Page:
The house is busted-up into three apartments. The bottom floor is one unit, and upstairs is two. We had the smallest one, upstairs on the front.

Yeah, and the neighborhood was (and probably is) fairly rough. The Clermont Hotel is a few yards away, and is basically a home for bums. Drunks and drug addicts prowled the streets at night, and there was a continuous threat of mayhem in the air. My car was broken-into twice while I lived there, and one time some son of a bitch took a basket of my clean laundry. Laundry!

However, we were within walking distance of Tortillas, the Masquerade (where I saw dozens of shows, including Iggy Pop, the Buzzcocks, Porno for Pyros, Mudhoney, Primus, etc. etc.), and Manuel's Tavern -- one of the best bars in America.

In the apartment on the rear of the house lived several members of Arrested Development, including Dionne Farris. All were nice and friendly, and we got along well. They told me they were musicians, and I thought, "Yeah, you and everyone else in this town..."

Then I saw them accepting their Grammy Awards on TV a couple years later, and the floor of my ass nearly fell out.

Toney and started seeing each other, after the Greensboro romance went swirling down the ol' poop-catcher, and eventually had the conversation that begins, "You know, we're spending all our time together anyway…  It seems a shame to pay rent twice."

So we shacked-up in the heart of Little Five Points. L5P is Atlanta's bohemian neighborhood, full of funky shops, filthy rock clubs, tattoo parlors, and a biker bar called the Yacht Club. You can see our building in the background.
It's fairly gothic and Addams Family-like.

The apartment itself was incredible.
It was HUGE, with hardwood floors throughout. The master bedroom had French doors that opened onto the living room, and there was a great sun room off the front of the place, which we filled with plants and comfy chairs. And since the building dated to the 1920s, it was loaded with charm.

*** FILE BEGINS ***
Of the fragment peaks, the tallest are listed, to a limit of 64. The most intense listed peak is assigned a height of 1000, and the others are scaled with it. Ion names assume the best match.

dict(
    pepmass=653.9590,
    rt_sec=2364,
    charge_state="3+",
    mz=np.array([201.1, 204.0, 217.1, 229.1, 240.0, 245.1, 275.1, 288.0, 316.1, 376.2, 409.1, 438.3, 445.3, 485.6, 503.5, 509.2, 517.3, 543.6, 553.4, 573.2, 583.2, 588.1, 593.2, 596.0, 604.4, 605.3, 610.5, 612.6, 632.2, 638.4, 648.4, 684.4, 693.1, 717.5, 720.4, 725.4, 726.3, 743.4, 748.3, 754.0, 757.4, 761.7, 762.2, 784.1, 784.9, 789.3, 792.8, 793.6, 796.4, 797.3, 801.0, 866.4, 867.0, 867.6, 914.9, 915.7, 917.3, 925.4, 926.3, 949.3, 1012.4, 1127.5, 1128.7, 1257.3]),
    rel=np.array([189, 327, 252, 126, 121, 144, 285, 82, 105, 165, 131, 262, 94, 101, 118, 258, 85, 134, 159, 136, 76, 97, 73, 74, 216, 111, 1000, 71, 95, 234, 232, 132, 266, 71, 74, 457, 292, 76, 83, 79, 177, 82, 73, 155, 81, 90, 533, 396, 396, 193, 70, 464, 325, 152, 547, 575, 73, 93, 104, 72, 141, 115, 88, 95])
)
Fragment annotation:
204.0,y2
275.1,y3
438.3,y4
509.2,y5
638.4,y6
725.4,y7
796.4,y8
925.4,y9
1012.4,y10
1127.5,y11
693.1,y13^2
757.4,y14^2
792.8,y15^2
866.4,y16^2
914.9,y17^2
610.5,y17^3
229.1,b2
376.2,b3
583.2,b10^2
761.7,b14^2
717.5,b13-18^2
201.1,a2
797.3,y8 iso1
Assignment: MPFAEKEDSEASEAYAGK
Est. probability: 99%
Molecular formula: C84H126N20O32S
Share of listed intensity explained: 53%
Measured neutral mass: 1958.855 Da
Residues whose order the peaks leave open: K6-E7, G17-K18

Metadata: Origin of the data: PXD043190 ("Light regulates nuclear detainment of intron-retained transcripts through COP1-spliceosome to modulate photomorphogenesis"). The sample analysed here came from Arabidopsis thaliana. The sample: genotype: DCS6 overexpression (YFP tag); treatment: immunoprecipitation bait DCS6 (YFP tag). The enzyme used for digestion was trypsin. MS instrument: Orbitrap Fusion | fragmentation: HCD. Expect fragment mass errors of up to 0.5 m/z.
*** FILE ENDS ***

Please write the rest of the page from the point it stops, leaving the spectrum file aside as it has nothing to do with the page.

And the location!
Within yards of our front door was a kick-ass Cuban restaurant, a Jamaican place, Fellini's Pizza (iconic), Wax 'n' Facts (one of the best and snobbiest indie record stores in America), the Star Bar (located in an old bank, with a vault full of Elvis memorabilia), The Variety Playhouse (where I saw many, many shows, including a Television reunion), and The Point (my favorite place to see bands in Atlanta).  

However… The noise level in that neighborhood was like nothing I've ever experienced before or since. I got used to those trains in Dunbar, but never The Point closing at 2 am. People hollering, fist fights, scream-puking, exploding glass, car alarms, scalpings... It was amazingly loud, and I had bags under my eyes the whole time we lived there.

Also, we had a hobo problem.
They'd often lie with their backs against our front door to stay warm, and piss themselves to sleep.

One morning Toney was going to take a bag of trash to the dumpster, and some guy was sleeping on our back porch in nothing but tighty-whities. I went out there with a baseball bat, and told him to move along. He got up, looking confused, and started down the steps. He found a pair of pants, put them on, kept walking and found a shirt, etc. etc.

By the time he reached the parking lot he was fully dressed. Including, I think, cuff links.

Another morning I went outside and noticed a set of legs sticking out from under our steps.
Upon further review, I saw that the legs were attached to a Rastafarian gentleman, enjoying a "nap."

It never stopped.
The insanity was continuous. Every apartment in that building was burglarized while we were there, three or four times in some cases, except ours. Common sense told us it was only a matter of time. When I got home from work every evening, I just knew the place would be ransacked. It never happened, but it's the sort of thing that can detract from a person's quality of life. Ya know? 

We made it two years and had a reasonably good time, I guess.
Now? I'd have a full nervous breakdown by the end of Day Two. If not sooner.

Toney and I were married in late 1993, and bought this house in the 'burbs, near Stone Mountain. The one on the right. You can't really tell in the photograph, but it's painted the color of Pepto-Bismol. Yeah, and we bought it anyway.